Should Online Orders Be Filled From Stores or Fulfillment Centers?

3 Minutes Read

Should Online Orders Be Filled From Stores or Fulfillment Centers

As a business owner, improving your shipping and fulfillment process is a great way to enhance customer satisfaction, garner more business, and improve profits. To fully reach your goals, you may need to consider outsourcing to a fulfillment center or using your existing inventory system and infrastructure. Exploring these options in more detail can help you make the best decision for your company.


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Is Treating Stores as Fulfillment Centers a Good Idea?

Whether or not you’ll be successful using your store as a fulfillment center depends on a number of factors. Some retailers have managed to pull it off quite effectively through omnichannel fulfillment.

What Is Omnichannel Fulfillment?

Omnichannel fulfillment is the process of a retailer using multiple channels to fill their orders. This option is good for modern business owners in a highly competitive market who are concerned about costs and want to increase sales opportunities by using a variety of strategies for order fulfillment.

Related: What’s the Role of a Third Party Logistics Company (3PL)?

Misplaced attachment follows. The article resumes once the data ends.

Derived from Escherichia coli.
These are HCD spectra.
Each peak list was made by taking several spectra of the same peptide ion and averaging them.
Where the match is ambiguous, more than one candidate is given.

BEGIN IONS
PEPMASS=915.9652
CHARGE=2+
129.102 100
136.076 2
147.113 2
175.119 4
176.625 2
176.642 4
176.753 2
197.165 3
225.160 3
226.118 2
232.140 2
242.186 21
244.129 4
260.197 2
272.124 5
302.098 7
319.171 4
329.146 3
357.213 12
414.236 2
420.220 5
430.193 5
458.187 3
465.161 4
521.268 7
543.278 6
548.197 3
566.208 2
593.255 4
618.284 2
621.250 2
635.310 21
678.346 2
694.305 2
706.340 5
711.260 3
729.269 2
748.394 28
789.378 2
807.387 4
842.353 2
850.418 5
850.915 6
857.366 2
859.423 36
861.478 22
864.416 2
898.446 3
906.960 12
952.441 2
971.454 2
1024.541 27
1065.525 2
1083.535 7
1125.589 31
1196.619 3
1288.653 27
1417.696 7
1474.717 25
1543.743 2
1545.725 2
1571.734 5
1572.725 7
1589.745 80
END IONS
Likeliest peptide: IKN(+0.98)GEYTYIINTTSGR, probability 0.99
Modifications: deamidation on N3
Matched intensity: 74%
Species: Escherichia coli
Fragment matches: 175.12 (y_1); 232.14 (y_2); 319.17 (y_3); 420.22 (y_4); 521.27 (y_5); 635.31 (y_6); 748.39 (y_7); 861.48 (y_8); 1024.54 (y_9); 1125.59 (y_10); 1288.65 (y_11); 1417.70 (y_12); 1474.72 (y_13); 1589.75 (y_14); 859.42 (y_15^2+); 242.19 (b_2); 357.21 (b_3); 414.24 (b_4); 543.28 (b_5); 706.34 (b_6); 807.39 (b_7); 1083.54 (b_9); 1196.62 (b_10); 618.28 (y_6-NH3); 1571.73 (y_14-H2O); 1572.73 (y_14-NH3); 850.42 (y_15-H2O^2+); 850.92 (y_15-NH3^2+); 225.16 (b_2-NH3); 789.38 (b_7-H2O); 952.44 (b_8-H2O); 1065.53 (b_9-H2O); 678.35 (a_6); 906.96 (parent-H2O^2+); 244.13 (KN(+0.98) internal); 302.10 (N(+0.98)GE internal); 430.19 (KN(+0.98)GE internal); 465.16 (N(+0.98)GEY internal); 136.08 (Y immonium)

Should Online Orders Be Filled from Stores or Fulfillment Centers?

Many stores take the omnichannel approach to fill orders. Let’s explore the advantages and disadvantages of this strategy.

Advantages of Omnichannel Fulfillment

Compared to more traditional models, omnichannel offers business owners a lot of versatility with order fulfillment. For example, they may allow customers to purchase online and then pick up inventory directly from the store, or they may have inventory shipped from a fulfillment center to the customer.

Traditional fulfillment methods aren’t as flexible—typically, a warehouse will handle the entire process from order acceptance to delivery. This means a business owner could miss out on sales opportunities from customers who are looking for other fulfillment options. With omnichannel fulfillment, you’ll be able to offer more than just one strategy to get your inventory to buyers. Using stores to fulfill online orders offers advantages like:

  • Faster order delivery
  • Increased profit margins
  • Lower shipping costs
  • Fewer returns

Many businesses have found great success by implementing a “free store pickup” option for online orders. Customers enjoy the convenience of shopping online while saving money on shipping, and you have an opportunity to increase sales by having the customer come to your store for their order.

Alternatively, a fulfillment center helps the business owner by managing the order fulfillment process from start to finish. By choosing a fulfillment center, you’ll have more time to handle other aspects of your business. These centers can:

  • Store inventory, saving you on warehousing
  • Pack and ship products to the store or directly to the customer
  • Handle returns and other customer service tasks